One-third of all students studying in the Department of Kinesiology and Health Education plan to go to physical therapy school after completing their undergraduate degrees, said John Bartholomew. However, because they are housed in the College of Education, these students lack access to the resources they need to support their long-term career goals.
UT should move the Department of Kinesiology and Health Education into the School of Human Ecology in the College of Natural Sciences.
John Bartholomew, chair of the Department of Kinesiology and Health Education, said the department used to primarily concern itself with the training of physical education teachers. However, the discipline has undergone tremendous transformation in recent years.
Movement and physical activity are now Kinesiology and Health Education’s focus, and its shift to the study of the body in relation to people’s health outcomes prepares graduates to not only be sports teachers, trainers and coaches but also physical therapists and researchers.
Pre-physical therapy is one of the biggest pre-health tracks at UT in the Department of Kinesiology and Health Education. These pre-physical therapy kinesiology students have to complete science prerequisites for their pre-health requirements, just the beginning of which include basic chemistry and biology.
However, if kinesiology was housed in the College of Natural Sciences, these prerequisites would likely be built into the degree plan automatically, allowing for easier degree planning and course completion. Additionally, kinesiology majors would have access to all of the pre-health opportunities and support, such as the research, internship and career planning opportunities, that all students of this department are afforded.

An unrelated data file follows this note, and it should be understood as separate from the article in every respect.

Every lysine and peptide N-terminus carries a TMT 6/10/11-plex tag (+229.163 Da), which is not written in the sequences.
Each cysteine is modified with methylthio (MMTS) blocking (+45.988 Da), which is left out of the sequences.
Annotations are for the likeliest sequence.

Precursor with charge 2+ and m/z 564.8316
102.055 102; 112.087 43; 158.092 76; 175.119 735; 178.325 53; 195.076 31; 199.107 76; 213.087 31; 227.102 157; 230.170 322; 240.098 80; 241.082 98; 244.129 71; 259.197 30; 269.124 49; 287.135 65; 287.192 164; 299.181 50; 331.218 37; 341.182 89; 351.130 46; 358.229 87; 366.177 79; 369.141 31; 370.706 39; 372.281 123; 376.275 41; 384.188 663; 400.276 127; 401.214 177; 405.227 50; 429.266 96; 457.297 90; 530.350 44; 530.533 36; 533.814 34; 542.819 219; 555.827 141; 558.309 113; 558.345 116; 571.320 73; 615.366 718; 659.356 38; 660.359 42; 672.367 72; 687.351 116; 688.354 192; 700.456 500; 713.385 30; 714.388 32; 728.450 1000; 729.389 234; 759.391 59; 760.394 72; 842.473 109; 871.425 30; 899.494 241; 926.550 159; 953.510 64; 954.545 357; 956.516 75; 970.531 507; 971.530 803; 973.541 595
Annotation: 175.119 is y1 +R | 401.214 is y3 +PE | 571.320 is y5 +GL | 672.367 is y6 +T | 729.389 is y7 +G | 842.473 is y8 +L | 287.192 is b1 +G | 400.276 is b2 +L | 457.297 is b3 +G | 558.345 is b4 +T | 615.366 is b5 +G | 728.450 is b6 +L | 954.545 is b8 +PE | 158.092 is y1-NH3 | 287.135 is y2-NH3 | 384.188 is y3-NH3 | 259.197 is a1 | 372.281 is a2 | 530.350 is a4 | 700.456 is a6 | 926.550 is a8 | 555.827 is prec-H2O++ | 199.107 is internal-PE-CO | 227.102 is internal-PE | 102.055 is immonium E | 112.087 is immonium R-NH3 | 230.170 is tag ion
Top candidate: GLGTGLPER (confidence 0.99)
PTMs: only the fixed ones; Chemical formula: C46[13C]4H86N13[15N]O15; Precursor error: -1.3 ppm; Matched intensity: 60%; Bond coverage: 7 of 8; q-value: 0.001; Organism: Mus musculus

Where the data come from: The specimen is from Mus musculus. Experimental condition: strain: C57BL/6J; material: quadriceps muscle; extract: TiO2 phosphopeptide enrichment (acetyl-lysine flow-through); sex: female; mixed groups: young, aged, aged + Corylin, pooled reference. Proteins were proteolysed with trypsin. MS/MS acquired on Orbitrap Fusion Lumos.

Simone Perque, an exercise science junior on the pre-med track, agrees the department’s current location is not the best fit.
“It would be much more helpful and more logical for it to be in (the College of Natural Sciences), especially because it is a science,” Perque said. “I think for the people that are doing health education it makes sense to be in the College of Education, but for the people who are doing exercise science and taking anatomy and all of those classes, it is a science.”
Bartholomew said the department’s placement in the College of Education is due to UT’s existing academic structure.
“The College of Education makes sense because the College of Education is interested in translational research,” Bartholomew said. “A lot of the work that we do has that same emphasis.”
I can easily see the connection Bartholomew emphasizes between kinesiology and translational research, which is the application of basic scientific knowledge to address health needs. However, given that the larger goal of translational research is to transform laboratory, clinic and community observations into interventions that benefit peoples’ health, housing the department in the College of Natural Sciences’ School of Human Ecology, with its “science based, human focused” enterprise, would be a better fit.
As the field of kinesiology further cements its foundation in the sciences, universities across the country are resituating their departments of kinesiology. Both the University of Illinois and Pennsylvania State University now house their departments of kinesiology in their applied health departments, which combine a number of community health-related disciplines.
Similarly, the University of South Carolina and the University of Maryland locate their departments of kinesiology in their schools of public health. Some universities, such as Ohio State University and the University of Minnesota, are creating new programs to better reflect the multidisciplinarity of kinesiology.
UT’s School of Human Ecology is also the academic home of disciplines like public health and nutrition, which feels like a natural fit for the kinesiology of the current moment. This change would ultimately facilitate the kind of cross-disciplinary exploration that today’s kinesiology majors are looking for.
Strelitz-Block is a Plan II sophomore from Austin, Texas.